Saturday, November 14, 2009

Book Review #27: PALE MALE: Citizen Hawk of New York City by Janet Schulman; illustrated by Meilo So



illustrated by Meilo So

Pub. Date: March 2008
Publisher: Random House Children's Books
Format: Hardcover, 40pp
Sales Rank: 20,592
Age Range: 6 to 12
ISBN-13: 9780375845581
ISBN: 0375845585

Description (from the publisher):
The birdwatchers of Central Park were buzzing–a young red-tailed hawk had been spotted, would he stay? The bird they dubbed Pale Male not only stayed, he became one of New York City’s most famous residents. Pale Male and his mate built their nest near the top of one of Fifth Avenue’s swankiest apartment buildings. Nine years and 23 chicks later, Pale Male’s fame had grown so large that a CBS newsman named him Father of the Year! But Pale Male was less beloved by the residents of the building, and in 2004 the owners suddenly removed the nest–setting off an international outcry on behalf of the birds.

My Rating: 5 out of 5 Stars

My Thoughts:
We loved this book! PALE MALE: CITIZEN HAWK OF NEW YORK CITY tells the true story of how both a creature of the wild and so-called civilized humans adapted and came to live peaceably among each other. It's a wonderfully entertaining and informative picture book for older kids.

Red-tailed hawks are notoriously shy animals, so when one took up residence on the roof-top of a ritzy Fifth Avenue apartment building, most New Yorkers were thrilled and excited. They named him Pale Male and often gathered by Central Park to watch him build his nest and hunt for food. The apartment dwellers, however, were not so thrilled. As Pale Male found a mate and started a family, the fall-out was rather offensive -- literally! The human residents complained of bird droppings and the remains of dead animals from the hawks' feedings falling from above and littering the sidewalk in front of their building. They began a campaign to oust the family of hawks from their rooftop. By this time, Pale Male was becoming quite popular and also rather famous. He and his family had a lot of supporters, and they fought every effort to evict the hawks from their home.

Much of this book is the story of how, after many years of battling the hawks, their fans, the Audubon Society, and the U.S. Fish and Wildlife Service, the human residents of 927 Fifth Avenue eventually gave up their fight and accepted that the feathered family would be staying in the neighborhood.  We also learn quite a bit about the habits of red-tailed hawks and why settling down in New York City is both extraordinary and logical. An Author's Note  gives a little more detail about the background of the story as well as further developments which an adult can use to aid in a discussion with children about events in the book. A reference of selected sources for further study is also included.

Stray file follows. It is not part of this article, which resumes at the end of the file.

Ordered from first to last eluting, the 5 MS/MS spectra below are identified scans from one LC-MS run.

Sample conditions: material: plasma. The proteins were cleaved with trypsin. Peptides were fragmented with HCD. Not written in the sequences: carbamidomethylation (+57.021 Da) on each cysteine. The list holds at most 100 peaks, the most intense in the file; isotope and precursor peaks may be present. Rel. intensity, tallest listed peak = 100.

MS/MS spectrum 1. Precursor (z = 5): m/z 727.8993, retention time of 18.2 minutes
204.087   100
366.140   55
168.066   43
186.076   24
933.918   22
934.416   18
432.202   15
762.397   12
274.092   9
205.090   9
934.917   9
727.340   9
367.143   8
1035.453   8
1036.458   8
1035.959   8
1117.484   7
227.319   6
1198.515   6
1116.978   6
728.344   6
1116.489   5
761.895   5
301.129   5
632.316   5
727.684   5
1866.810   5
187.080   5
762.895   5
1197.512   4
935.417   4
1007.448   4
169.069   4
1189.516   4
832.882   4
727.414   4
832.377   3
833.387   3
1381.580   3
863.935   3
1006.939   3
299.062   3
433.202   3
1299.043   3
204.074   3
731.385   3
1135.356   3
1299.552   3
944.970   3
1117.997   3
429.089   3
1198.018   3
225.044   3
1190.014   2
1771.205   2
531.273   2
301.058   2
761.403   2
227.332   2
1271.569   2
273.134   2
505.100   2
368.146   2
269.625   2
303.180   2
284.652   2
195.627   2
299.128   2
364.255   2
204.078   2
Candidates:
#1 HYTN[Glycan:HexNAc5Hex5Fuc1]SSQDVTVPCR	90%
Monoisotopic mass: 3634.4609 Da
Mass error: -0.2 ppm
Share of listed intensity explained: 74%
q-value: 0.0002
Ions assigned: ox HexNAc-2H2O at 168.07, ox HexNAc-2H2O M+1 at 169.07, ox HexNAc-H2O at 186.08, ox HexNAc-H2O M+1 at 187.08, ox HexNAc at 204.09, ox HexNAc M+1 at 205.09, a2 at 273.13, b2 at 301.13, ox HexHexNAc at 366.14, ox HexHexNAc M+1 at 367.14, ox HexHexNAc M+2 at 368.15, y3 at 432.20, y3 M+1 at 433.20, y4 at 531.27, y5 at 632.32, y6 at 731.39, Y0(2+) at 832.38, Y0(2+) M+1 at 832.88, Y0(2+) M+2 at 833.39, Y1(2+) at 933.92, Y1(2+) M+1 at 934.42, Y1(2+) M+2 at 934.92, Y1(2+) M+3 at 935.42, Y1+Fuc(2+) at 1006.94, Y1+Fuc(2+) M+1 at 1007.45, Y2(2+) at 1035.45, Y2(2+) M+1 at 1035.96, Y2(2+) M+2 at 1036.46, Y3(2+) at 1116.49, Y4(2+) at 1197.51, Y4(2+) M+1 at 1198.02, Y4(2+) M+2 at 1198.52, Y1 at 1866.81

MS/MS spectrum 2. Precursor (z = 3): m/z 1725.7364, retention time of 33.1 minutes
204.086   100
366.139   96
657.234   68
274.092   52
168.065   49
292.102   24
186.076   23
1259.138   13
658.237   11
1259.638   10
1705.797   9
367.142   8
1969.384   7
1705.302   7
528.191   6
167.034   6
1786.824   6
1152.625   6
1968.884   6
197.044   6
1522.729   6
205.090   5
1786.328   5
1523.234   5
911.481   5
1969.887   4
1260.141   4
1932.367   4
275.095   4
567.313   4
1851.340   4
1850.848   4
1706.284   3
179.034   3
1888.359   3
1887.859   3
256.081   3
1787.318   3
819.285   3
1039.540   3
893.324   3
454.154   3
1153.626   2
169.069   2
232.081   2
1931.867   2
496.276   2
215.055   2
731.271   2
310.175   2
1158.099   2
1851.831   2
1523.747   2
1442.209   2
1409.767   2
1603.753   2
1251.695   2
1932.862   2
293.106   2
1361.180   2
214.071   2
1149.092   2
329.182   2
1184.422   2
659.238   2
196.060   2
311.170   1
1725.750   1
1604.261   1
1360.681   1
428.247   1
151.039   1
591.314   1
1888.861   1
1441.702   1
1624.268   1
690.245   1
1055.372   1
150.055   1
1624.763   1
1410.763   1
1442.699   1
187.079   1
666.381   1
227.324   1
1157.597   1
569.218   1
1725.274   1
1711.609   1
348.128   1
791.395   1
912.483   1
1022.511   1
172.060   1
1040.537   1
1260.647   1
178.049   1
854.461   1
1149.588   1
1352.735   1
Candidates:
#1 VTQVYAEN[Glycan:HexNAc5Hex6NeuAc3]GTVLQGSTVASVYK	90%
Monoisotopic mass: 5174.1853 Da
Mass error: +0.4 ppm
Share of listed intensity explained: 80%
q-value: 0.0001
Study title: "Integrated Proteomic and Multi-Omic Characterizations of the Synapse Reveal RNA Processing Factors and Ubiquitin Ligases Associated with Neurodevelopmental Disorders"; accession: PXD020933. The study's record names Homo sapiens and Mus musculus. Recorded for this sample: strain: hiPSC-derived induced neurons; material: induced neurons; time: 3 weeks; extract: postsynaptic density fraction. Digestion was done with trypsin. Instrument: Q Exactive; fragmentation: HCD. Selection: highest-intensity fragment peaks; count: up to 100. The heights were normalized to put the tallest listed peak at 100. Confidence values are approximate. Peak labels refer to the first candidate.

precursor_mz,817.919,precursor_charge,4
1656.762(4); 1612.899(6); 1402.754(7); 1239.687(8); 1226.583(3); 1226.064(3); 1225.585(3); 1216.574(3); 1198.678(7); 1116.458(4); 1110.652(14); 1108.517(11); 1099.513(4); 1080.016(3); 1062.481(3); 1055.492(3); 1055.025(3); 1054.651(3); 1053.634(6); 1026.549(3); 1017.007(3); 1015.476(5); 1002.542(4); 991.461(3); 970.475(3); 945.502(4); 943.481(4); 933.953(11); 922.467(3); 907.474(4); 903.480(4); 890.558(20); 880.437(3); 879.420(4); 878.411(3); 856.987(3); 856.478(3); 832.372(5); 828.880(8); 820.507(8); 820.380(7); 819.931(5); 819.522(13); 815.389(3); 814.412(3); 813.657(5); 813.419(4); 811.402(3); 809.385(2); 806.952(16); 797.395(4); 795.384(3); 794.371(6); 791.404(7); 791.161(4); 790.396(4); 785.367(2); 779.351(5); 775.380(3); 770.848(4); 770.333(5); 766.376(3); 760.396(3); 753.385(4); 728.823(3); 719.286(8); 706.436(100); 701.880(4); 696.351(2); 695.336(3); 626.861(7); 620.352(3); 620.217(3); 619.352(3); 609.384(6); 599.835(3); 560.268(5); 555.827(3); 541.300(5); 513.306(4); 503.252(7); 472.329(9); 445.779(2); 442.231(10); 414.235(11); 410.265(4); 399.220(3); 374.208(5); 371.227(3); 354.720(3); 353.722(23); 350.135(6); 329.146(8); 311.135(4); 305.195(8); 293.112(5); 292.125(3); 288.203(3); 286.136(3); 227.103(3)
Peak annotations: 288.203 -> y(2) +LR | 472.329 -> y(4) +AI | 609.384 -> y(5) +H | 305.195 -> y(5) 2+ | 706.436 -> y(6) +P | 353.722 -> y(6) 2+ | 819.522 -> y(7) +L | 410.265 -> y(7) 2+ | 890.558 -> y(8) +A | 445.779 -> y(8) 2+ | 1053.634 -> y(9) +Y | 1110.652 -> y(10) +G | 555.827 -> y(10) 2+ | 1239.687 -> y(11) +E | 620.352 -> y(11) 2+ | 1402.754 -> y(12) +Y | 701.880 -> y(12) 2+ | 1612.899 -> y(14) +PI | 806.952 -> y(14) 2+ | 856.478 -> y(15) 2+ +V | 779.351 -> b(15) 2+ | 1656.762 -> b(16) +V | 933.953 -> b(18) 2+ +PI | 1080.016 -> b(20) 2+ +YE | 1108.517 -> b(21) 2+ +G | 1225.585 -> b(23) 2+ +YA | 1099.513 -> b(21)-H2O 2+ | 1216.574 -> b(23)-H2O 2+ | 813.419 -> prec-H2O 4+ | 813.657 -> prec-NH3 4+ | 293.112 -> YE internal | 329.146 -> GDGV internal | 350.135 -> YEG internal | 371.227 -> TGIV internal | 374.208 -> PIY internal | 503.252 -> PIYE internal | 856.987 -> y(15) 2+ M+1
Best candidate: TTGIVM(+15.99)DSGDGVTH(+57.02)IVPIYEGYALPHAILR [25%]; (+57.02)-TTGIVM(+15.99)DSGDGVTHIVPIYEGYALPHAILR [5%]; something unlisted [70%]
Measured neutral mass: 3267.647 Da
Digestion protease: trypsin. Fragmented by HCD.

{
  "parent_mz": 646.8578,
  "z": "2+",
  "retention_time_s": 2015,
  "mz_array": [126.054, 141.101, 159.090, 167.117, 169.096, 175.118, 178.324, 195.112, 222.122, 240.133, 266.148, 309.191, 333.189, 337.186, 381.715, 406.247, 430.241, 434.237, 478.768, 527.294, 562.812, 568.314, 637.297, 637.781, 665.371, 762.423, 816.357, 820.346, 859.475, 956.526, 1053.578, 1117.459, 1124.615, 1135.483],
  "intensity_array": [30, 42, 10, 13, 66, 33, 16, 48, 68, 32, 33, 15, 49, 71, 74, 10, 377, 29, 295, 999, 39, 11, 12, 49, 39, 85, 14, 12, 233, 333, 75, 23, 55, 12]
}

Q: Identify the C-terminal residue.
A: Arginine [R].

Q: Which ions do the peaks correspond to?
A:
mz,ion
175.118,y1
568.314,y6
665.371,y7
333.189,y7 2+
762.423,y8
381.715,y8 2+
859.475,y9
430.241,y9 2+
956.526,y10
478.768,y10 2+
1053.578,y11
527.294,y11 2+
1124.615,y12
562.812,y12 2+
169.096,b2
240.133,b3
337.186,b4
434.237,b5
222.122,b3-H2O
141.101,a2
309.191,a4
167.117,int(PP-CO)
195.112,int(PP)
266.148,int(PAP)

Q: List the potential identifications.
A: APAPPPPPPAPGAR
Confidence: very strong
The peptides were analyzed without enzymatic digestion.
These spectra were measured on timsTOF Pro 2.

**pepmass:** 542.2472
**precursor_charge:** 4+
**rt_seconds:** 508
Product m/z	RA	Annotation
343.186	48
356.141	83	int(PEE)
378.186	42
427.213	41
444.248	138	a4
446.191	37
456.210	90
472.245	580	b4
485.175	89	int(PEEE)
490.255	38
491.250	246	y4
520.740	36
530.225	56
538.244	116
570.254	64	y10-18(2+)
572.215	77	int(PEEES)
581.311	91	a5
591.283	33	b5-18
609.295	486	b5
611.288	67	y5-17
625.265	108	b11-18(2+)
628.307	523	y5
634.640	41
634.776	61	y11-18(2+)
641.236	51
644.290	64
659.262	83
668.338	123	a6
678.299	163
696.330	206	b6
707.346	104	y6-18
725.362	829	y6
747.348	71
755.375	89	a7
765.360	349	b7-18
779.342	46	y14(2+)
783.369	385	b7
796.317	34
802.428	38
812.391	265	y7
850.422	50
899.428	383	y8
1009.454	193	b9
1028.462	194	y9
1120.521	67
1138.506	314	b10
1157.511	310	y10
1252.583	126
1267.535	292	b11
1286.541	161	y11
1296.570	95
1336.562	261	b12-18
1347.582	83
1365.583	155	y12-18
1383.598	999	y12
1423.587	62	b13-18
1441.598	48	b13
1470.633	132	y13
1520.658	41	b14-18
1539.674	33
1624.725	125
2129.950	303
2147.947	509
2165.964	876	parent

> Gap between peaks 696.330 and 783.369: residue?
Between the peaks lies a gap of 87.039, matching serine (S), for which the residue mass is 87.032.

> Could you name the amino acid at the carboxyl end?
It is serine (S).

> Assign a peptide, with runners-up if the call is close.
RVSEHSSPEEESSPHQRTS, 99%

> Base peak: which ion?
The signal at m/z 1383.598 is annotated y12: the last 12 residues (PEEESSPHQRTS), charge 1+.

The story of Pale Male would be fascinating if it were strictly text, but the accompany illustrations in this book are amazing. Beautiful watercolor paintings convey the grandeur of the hawks as well the gritty truths of New York City. The details of Meilo So's illustrations reveal the wide variety of people who came to love and appreciate the hawks as well as somewhat humorously demonstrating the very real aggravations and frustrations of the human residents of the building.                    

As I said at the beginning, we loved this book! It's entertaining and informative, colorful and fun. Highly recomended!

Click here to visit a site dedicated to Pale Male.

  About the Author and Illustrator (from the publisher):
Janet Schulman is a renowned editor and publisher of children’s books. She lives in New York City.

Meilo So has illustrated many acclaimed and award-winning books. She lives in the Shetland Islands, Scotland. Click here to visit her website.

My review copy of this book was borrowed from the Portsmouth Free Public Library.

7 comments:

bermudaonion said...

This sounds great! The fact that it's true is an added bonus.

Maria said...

Sounds Great! I love the cover!:)

http://fantasysink.blogspot.com/

Marie said...

Sounds like a terrific book! :-)

Jeane said...

How cool- this very same hawk was mentioned in a book about pigeons I just finished reading. Only in passing, but I'd love to read Pale Male's full story! This one's going on my TBR!

rhapsodyinbooks said...

I remember following this story in the New York Times but I didn't realize there was a book out about it. Thanks for sharing the review!

Dawn @ sheIsTooFondOfBooks said...

I read this story (in the news and mags)as it developed. This non-fiction picture book will fit nicely on our family bookshelves; I'll alert Santa's elves ...

Zibilee said...

This story is fascinating, and it's great that they were able to capture it in the book. I liked your review very much!